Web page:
The power of open and honest conversation is beautifully demonstrated in the archives of the American independent nonprofit organization StoryCorps. Their mission is to “provide Americans of all backgrounds and beliefs with the opportunity to record, share, and preserve the stories of our lives”. To this end they have collected nearly 40,000 – nearly 80,000 people in conversation. Their old tag line ‘Listening is an act of love’ is so vividly poignant. BBC radio and the British Library have now embarked upon a UK counterpart called The Listening Project “capturing the nation in conversation to build a unique picture of our lives today and preserve it for future generations”. It is a beautifully powerful endeavour. If you are interested, you can catch some of the conversations this Sunday 24th June on Radio 4.

    Don’t hang up…or log off
    A quirkier but equally fascinating study of conversation is Don’t Log Off. Alan Dein makes conversations with different people all over the world, talking about their lives and thoughts late at night via facebook and skype. Whatever medium we converse in, the conversation matters.

    So I challenge myself to make every conversation I have more genuine. I challenge myself to ask questions I have not asked before and to listen with love and really hear the words and meaning, unfiltered, and share my own thoughts with honesty.

    Will you join me?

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      Double Take {exploring multiple exposures}

      To me there is an ethereal nature to the quality of these images.  Something that really speaks to me. A little while ago, I discovered these double exposure images, done for the most part in camera. Two different artists using a similar technique, producing images with a different feel.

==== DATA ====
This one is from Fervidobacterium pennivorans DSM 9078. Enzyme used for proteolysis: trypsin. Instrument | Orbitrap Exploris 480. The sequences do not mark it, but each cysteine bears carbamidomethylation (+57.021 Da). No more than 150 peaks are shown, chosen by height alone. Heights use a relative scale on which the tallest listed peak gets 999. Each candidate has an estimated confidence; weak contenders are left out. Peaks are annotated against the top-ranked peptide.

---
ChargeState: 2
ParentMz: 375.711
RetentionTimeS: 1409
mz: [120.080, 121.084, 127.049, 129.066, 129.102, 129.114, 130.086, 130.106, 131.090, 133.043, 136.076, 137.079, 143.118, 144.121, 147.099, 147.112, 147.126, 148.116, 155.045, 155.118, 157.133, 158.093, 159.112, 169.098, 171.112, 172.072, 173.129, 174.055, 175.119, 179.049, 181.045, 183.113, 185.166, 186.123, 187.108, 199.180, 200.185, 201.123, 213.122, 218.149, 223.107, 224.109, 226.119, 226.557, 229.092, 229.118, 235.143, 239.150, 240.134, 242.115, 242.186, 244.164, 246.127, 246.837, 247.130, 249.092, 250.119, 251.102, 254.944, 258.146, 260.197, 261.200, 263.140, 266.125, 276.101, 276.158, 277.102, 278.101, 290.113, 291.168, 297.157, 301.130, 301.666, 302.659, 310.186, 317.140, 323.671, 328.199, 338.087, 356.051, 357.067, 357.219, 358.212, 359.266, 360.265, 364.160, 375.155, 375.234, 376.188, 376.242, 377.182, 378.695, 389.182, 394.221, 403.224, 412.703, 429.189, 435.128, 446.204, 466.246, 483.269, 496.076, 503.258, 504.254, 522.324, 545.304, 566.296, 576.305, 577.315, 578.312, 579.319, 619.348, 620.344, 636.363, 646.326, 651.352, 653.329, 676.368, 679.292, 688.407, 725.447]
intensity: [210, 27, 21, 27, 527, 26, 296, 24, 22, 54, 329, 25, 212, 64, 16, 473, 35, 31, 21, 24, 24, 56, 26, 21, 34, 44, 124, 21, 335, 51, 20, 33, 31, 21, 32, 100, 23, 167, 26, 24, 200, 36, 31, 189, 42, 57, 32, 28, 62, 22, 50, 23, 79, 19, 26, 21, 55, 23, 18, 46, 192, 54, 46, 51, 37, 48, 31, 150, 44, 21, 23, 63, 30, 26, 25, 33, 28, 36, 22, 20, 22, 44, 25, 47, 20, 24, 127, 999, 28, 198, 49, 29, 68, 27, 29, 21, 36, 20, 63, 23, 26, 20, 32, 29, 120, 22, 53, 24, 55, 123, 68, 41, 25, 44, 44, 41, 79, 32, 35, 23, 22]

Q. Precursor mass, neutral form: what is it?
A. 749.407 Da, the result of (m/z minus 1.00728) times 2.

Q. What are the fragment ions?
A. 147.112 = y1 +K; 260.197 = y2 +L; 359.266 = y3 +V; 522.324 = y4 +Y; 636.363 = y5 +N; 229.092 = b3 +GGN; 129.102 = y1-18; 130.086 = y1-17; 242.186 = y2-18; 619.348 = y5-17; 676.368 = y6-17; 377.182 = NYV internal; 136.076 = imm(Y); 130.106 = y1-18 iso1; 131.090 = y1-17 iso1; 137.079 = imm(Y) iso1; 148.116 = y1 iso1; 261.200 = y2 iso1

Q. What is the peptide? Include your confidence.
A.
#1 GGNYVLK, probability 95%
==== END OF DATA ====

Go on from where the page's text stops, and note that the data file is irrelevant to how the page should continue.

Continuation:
Christoffer Relander, the first of the two, describes his method: ‘All images are done “in-camera” while shooting with a Nikon D700. After processing, the contrast and tones were adjusted’.

      The second artist, Dan Mountford, uses medium format to create his stunning portraits. All Dan’s images are created in camera, with post production work consisting of ‘a change in tone, the removal of odd blemishes’.

      When I first discovered this technique, I decided to have a go myself using the in camera multiple exposure settings on the Nikon D700. You can see some of my efforts below too!

      Christoffer Relander

      Dan Mountford

      I originally discovered these two artists via Colossal (an incredible Art & Design blog….go look!)

      Here are the multiple exposure portraits I created in camera with the D700.

      Ria Mishaal

      Have you tried this method of multiple exposure portraits? We would love to see the results if you have, and could feature your work on here. Drop us a note in the comments below.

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      This article was written by Ria Mishaal ARPS – website | facebook | twitter | instagram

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        Developing your marketing strategy {Part 2}: Sharing your work

        This post is part of a series on branding and marketing.  It is preceded by Developing your brand – Part 1: your values and messages; Part 2: your brand’s identity and strategy and Developing your marketing strategy – Part 1: Your website